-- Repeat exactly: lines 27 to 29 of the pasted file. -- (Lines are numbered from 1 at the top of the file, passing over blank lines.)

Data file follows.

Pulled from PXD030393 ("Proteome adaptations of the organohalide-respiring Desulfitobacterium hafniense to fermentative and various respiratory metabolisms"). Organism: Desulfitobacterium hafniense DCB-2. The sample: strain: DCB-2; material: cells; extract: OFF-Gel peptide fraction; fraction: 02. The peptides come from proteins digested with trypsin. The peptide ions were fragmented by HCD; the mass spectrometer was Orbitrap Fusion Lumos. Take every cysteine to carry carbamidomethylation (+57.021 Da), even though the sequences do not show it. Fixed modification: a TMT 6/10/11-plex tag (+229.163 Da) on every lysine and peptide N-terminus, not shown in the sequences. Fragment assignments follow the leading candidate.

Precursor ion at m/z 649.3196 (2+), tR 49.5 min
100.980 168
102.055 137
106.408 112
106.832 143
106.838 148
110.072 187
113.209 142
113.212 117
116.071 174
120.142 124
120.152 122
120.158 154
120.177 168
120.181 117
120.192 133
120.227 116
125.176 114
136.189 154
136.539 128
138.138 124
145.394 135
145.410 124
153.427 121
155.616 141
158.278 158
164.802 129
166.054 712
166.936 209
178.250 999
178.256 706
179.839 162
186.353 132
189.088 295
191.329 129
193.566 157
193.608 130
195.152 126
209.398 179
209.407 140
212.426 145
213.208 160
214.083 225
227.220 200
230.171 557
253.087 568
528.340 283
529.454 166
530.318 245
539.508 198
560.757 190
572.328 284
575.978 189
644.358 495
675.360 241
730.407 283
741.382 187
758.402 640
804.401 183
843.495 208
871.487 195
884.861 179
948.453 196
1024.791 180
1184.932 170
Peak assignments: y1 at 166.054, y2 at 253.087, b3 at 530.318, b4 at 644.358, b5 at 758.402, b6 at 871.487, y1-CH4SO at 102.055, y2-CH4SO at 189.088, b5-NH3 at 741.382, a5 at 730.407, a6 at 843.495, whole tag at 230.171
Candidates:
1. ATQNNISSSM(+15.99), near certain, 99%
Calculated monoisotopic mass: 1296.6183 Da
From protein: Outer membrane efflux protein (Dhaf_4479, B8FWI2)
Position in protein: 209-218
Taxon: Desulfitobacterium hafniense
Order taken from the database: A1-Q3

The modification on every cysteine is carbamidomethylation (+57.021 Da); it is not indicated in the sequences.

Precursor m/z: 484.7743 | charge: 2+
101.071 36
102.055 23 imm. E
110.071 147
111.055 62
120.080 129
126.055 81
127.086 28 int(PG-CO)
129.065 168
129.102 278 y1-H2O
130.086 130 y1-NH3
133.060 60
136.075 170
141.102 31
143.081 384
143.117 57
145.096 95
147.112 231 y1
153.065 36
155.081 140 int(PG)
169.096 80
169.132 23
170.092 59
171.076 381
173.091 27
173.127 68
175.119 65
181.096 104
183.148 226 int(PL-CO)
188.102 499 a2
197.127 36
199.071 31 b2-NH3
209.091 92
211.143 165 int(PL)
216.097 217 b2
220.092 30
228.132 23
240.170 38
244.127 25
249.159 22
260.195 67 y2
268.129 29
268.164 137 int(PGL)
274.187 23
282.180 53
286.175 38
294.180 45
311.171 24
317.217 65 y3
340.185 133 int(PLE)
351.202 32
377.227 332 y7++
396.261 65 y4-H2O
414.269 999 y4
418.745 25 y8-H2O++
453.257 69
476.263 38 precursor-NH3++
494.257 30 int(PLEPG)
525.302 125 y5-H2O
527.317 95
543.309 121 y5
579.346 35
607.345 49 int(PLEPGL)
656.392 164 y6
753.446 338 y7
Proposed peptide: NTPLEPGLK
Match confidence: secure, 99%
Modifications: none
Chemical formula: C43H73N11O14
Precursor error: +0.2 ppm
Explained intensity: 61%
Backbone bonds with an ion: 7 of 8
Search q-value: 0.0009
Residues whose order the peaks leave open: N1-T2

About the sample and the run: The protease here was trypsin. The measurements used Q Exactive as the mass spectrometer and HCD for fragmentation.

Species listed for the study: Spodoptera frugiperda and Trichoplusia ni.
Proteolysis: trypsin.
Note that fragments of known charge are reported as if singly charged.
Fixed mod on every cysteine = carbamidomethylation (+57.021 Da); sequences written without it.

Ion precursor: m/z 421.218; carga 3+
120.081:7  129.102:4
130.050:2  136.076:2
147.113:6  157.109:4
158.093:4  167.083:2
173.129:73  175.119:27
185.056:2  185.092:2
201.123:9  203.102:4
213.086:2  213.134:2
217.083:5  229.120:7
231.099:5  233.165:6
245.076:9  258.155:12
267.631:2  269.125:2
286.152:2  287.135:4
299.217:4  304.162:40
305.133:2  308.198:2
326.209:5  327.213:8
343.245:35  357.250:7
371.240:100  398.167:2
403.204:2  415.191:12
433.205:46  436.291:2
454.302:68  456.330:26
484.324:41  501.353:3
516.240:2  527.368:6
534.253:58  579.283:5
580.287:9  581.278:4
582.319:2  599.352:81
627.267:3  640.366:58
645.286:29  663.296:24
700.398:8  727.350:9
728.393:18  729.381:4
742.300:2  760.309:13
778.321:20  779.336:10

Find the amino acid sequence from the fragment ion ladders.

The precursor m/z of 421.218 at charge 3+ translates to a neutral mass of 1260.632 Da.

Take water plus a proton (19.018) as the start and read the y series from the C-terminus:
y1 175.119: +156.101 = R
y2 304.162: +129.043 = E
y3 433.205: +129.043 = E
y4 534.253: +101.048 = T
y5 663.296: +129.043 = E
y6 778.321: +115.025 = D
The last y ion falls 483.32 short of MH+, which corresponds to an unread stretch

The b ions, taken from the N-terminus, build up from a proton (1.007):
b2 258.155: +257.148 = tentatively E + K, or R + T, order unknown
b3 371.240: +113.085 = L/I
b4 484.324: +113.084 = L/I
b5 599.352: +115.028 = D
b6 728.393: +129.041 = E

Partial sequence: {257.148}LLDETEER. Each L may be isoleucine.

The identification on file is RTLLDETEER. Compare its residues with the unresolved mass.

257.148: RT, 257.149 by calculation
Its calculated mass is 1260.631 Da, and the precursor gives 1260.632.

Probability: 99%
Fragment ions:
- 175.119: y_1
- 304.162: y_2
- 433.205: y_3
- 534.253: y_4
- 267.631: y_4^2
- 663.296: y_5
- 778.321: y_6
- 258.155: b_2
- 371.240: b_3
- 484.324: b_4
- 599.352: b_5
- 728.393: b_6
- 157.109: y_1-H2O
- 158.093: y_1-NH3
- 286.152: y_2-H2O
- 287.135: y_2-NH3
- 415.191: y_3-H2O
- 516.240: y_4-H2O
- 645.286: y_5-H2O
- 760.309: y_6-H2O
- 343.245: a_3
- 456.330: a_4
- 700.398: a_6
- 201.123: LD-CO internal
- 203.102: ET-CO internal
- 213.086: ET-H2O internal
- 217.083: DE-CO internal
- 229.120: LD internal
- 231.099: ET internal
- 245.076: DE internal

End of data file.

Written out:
158.278 158
164.802 129
166.054 712